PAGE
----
There is an interesting similarity between public lavatories and the internet. People have always scribbled things on the walls of the stalls. Nowadays people post similar messages on internet sites and bulletin boards. In both forums, generally anonymous authors direct their messages to a faceless crowd. The same anonymity exists. So the lavatory is a metaphor for this kind of internet communication.


[re: dolefullhouse, 2007]

In “dolefullhouse” it’s important to be observant. The question of whose hands are involved is very important. “Dolefullhouse” resembles a Western-style dollhouse. But you can sense that another, real, house encompasses this ideal miniature. A world exists on the outside. I want to create layers of worlds. The main thing in this piece is how viewers see themselves in relation to what’s going on. Could it be their own hands moving the furniture? Or do they identify with the dolls inhabiting the house? Or do they view the house from above, as pure spectators?

In this piece, it’s important which world you would choose to inhabit. You will also experience the piece differently depending on where you are in the room. I don’t determine who’s who or who does what. I want people to have a regular-sized dollhouse in mind when they look at the large dollhouse projected in front of them. That will cause different sensations depending on how close they are to “dolefullhouse”.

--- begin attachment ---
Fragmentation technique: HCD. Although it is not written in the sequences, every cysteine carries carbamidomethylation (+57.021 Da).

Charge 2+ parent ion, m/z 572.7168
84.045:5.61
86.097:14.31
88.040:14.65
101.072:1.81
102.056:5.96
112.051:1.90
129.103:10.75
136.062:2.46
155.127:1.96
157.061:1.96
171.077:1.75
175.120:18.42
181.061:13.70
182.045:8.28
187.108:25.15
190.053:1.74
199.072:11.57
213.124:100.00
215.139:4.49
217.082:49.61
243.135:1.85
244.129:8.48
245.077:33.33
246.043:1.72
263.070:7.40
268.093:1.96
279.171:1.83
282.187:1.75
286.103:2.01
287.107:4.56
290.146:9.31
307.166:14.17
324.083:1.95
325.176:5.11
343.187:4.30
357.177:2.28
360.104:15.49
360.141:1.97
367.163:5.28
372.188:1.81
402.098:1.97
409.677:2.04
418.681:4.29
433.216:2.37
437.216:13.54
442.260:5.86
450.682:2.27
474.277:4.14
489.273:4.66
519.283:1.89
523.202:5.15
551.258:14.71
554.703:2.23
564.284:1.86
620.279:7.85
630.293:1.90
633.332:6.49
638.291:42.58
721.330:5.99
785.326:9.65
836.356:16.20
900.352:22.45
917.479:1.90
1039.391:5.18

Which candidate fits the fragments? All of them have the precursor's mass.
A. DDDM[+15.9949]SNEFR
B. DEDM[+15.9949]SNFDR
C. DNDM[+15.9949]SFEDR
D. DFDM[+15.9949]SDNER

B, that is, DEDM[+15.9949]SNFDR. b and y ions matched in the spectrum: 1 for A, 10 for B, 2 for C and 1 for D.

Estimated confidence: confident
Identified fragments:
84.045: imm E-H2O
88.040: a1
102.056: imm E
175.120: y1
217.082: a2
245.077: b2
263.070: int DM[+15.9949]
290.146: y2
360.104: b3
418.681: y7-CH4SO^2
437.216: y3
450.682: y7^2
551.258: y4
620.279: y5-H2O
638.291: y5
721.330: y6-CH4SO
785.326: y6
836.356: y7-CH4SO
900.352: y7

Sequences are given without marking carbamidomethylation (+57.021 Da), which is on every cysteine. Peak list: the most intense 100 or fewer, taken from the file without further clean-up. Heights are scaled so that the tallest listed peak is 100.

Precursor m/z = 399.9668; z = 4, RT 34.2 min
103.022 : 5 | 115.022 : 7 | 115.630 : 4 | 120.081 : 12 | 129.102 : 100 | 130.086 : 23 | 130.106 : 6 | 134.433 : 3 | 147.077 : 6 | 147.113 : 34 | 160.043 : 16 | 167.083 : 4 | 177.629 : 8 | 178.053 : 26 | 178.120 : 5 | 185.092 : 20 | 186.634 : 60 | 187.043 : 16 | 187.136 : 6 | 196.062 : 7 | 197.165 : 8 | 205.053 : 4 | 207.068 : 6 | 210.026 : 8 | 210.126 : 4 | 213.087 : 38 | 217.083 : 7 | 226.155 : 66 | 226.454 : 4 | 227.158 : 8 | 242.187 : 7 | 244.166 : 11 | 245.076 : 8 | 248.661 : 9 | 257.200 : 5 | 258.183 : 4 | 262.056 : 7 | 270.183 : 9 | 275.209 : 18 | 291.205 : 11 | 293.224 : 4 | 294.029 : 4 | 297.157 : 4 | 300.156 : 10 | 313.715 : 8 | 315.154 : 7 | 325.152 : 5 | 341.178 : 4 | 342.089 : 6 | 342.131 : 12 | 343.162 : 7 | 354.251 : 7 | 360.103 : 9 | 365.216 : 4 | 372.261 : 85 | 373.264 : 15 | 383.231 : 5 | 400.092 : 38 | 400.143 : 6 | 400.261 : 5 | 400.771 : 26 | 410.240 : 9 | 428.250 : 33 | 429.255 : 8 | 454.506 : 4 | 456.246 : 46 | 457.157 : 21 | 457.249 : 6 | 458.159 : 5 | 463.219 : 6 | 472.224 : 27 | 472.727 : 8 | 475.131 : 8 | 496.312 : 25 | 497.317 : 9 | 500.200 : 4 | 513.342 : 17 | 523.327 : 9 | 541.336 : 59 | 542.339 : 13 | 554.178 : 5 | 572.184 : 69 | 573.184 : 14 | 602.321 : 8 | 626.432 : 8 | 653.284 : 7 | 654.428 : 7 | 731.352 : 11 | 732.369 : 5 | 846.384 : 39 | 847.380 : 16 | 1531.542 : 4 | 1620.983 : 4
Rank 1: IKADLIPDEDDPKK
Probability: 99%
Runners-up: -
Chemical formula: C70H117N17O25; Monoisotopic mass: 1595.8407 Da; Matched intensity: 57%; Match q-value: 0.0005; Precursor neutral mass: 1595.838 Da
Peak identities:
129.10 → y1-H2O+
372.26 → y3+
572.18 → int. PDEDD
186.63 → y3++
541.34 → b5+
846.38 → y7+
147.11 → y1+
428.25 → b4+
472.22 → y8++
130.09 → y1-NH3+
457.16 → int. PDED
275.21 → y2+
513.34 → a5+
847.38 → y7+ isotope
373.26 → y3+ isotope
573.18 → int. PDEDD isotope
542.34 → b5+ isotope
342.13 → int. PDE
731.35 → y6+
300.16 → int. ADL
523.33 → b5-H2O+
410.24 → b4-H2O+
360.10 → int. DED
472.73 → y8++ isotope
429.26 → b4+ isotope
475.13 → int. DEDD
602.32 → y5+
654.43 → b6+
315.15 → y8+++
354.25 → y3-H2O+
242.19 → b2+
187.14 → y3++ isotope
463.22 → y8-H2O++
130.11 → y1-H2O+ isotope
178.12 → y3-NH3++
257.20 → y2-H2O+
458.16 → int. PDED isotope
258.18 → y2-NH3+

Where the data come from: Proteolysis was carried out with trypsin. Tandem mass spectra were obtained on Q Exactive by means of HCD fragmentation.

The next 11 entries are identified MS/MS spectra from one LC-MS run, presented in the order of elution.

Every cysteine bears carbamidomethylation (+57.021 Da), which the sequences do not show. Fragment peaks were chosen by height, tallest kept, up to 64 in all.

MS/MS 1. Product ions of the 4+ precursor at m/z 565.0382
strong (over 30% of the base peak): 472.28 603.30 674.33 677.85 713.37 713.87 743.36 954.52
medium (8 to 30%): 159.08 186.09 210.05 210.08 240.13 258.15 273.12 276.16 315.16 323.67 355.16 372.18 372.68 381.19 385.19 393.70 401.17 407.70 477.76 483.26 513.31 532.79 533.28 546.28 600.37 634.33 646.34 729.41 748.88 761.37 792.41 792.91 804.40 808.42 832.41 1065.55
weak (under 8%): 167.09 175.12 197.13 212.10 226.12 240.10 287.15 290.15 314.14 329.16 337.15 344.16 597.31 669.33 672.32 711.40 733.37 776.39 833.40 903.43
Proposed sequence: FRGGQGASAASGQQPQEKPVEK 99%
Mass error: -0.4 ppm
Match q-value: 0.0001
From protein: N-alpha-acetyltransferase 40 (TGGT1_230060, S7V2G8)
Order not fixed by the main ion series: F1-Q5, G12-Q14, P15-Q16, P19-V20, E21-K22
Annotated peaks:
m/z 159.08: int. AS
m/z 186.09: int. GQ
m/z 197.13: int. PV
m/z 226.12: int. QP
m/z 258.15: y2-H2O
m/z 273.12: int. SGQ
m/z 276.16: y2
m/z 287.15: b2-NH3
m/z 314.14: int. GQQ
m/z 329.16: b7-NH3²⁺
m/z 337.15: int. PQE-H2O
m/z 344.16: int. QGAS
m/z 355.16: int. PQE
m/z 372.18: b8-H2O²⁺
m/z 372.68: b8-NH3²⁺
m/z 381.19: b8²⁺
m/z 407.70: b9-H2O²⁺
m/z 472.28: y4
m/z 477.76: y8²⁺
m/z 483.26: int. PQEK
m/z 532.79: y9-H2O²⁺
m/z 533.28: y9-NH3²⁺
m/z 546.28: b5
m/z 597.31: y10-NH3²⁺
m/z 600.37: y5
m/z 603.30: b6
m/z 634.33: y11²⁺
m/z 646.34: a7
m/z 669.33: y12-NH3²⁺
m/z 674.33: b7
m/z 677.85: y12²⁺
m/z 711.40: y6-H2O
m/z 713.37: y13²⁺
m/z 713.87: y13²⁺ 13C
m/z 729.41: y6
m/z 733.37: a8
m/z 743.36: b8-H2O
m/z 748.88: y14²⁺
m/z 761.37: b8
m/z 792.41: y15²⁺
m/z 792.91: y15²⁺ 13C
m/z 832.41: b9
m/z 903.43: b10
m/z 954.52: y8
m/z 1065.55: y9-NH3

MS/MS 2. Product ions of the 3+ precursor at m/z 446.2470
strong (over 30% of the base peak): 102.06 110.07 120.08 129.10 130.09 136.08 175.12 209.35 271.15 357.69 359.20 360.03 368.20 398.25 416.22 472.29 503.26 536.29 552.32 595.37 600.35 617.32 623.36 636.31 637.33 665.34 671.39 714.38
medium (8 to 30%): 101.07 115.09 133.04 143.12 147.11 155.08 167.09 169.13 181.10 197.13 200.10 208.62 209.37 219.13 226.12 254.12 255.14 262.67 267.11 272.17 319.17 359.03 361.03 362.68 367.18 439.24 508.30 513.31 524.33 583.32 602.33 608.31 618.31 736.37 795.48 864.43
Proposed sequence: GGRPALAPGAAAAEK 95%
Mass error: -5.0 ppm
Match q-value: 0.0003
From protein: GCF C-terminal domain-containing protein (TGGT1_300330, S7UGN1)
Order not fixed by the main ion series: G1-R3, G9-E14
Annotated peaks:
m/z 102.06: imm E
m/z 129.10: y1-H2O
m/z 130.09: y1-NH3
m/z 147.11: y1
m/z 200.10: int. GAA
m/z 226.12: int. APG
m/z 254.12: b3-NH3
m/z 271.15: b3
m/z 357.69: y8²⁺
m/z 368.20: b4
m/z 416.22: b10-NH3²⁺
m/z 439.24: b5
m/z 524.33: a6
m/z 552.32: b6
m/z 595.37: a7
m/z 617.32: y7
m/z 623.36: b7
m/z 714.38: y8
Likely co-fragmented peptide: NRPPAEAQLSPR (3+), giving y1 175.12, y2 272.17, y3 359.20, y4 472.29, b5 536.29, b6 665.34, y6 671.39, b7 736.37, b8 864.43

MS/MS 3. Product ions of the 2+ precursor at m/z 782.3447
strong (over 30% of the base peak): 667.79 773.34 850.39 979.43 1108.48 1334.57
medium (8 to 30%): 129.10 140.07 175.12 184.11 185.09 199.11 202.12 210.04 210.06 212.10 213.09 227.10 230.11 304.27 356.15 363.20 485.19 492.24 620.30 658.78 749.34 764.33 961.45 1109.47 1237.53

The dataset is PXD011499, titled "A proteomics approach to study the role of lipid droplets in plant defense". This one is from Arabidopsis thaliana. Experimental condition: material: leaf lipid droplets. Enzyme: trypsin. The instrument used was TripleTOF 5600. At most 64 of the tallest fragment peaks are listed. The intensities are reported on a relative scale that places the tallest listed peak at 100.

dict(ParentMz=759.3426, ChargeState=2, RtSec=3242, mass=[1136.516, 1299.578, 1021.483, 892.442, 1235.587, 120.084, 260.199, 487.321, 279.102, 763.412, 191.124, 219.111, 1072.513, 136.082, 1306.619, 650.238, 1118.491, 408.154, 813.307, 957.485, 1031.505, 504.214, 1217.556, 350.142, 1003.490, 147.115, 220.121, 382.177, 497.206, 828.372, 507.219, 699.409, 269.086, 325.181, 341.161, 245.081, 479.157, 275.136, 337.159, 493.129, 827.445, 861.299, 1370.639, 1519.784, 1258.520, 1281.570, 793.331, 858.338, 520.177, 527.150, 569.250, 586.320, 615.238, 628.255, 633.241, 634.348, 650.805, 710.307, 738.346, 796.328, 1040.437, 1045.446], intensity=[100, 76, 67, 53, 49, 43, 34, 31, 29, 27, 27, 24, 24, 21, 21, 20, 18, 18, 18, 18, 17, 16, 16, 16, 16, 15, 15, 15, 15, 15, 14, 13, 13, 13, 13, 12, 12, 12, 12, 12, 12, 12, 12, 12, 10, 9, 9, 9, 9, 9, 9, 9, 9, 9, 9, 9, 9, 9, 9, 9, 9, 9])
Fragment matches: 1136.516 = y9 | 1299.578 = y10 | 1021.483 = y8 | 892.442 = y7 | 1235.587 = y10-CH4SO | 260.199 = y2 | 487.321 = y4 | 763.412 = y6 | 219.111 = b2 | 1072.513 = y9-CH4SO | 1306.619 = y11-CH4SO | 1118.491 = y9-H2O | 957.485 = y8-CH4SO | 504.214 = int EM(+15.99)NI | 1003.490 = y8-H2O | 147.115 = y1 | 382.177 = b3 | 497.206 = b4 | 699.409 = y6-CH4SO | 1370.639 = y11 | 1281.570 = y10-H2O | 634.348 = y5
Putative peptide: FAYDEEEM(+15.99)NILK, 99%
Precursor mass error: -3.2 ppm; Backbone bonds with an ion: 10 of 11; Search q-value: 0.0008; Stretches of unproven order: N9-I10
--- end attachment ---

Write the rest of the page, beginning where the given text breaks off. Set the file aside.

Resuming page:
[re: midnight sea, 2006/2008]

This piece is called “midnight sea.” The dark sea at midnight both frightens and fascinates me. It’s like the very darkness of the water is pulling me under. I’m not entirely sure what creatures are moving under the surface, but I tried to create the sense of hairs passing inside the body. I tried to follow the movement of these hairs under the skin. The Japanese word for wave also means wrinkle, and the shifting surface is like the skin of an elderly person. Under the surface you can see things, they’re actually organs or bones. I wanted to create a sense of a foreign object moving inside a body.

This is something very abstract that I don’t really understand myself. As I mentioned earlier, about the way I like to work, I want to create something I cannot predict beforehand. “Midnight sea” is one of the pieces that represents this concept the most. The ancient tradition of a connection between the human body and water is deeply imbedded in my consciousness.

TO FIND OUT MORE ABOUT TABAIMO, GO TO HER OFFICIAL ENGLISH LANGUAGE REPRESENTATIVE: JAMES COHAN GALLERY. YOU CAN FIND INTERVIEWS, REVIEWS, AND NEWS ABOUT UPCOMING EXHIBITIONS THERE.

If any of my readers has attended an exhibition by Tabaimo, I would love to hear about the first hand experience either in my comments or by e-mail. I have only seen her work on video or in photographs/prints.


Tokyo Loop / Animation

Animation